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My Take: The case for including ethics, religion in science class
Science teachers must make their subject relevant to students' lives by tackling religion and ethics, argues Arri Eisen.
December 15th, 2011
10:48 AM ET

My Take: The case for including ethics, religion in science class

Editor's note: Arri Eisen, PhD., is professor of pedagogy at Emory University’s Center for Ethics, Department of Biology, and Graduate Institute of the Liberal Arts.

By Arri Eisen, Special to CNN

A referendum that would have restricted in vitro fertilization in Mississippi, disagreements on the causes of global warming, the question of how to allot health care resources for desperate cases at the beginning or end of life.

Many of today's headlines and hyper-polarized political debates happen at the borders of science and society, especially where science meets ethics and religion.

At the same time, in at what first appears to be in an unrelated domain, President Barack Obama and others call for more and better science education in America to compete in innovation with rising giants India and China. This at a time when American science literacy appears to be decreasing, and even students who like science drop like flies from that pursuit once they hit college and its huge introductory lecture courses.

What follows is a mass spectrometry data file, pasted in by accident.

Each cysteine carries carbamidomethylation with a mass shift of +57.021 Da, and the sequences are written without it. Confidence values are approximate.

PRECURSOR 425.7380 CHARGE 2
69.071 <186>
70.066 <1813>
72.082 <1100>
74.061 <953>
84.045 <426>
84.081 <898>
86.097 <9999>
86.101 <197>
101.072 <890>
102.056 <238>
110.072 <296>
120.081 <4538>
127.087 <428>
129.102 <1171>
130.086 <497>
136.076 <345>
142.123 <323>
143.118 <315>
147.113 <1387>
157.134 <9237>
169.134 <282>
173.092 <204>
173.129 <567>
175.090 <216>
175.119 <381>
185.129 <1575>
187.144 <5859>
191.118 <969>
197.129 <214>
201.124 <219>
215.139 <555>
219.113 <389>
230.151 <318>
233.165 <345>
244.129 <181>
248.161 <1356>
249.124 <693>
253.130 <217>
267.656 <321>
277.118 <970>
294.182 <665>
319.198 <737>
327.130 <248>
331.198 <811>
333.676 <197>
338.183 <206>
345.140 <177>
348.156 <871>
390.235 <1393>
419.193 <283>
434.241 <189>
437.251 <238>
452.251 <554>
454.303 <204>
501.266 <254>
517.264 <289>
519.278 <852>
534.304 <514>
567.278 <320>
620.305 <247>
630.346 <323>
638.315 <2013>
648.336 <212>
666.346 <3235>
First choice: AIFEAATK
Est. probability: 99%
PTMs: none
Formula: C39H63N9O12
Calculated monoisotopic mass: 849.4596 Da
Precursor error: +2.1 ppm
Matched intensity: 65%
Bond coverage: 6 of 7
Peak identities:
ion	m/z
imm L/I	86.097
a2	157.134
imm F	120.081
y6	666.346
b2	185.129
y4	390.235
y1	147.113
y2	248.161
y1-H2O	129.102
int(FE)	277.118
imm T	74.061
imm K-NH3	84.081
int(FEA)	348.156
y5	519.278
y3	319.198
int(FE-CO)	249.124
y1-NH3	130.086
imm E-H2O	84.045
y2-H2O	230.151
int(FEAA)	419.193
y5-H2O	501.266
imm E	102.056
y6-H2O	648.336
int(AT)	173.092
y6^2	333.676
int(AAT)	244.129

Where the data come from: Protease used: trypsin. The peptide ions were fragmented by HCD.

Is it possible that rethinking the ethical calculus of how we teach science could enhance the pool of future scientists and enrich the quality of conversation around controversial issues?

What’s the connection? Well, from kindergarten on we often teach science as a body of information not relevant to anything going on in the world. This is a cell and these are its parts; memorize them and their functions. This is the human body and these are the different systems of which it is composed.

Such facts are important, but without a meaningful context (cell functions gone awry can cause cancer; all the body systems talk to each other, so depression can affect your cardiovascular system) such information has little real substance and is poorly retained.

This approach violates the first rule of good teaching: Integrate the information into your students’ lives and worldviews, including those based in religion or ethical systems, and translate it into something they can connect with and use. Science has an especially rich and often fraught role to play in society; if we don’t at least acknowledge this we imply it is unimportant.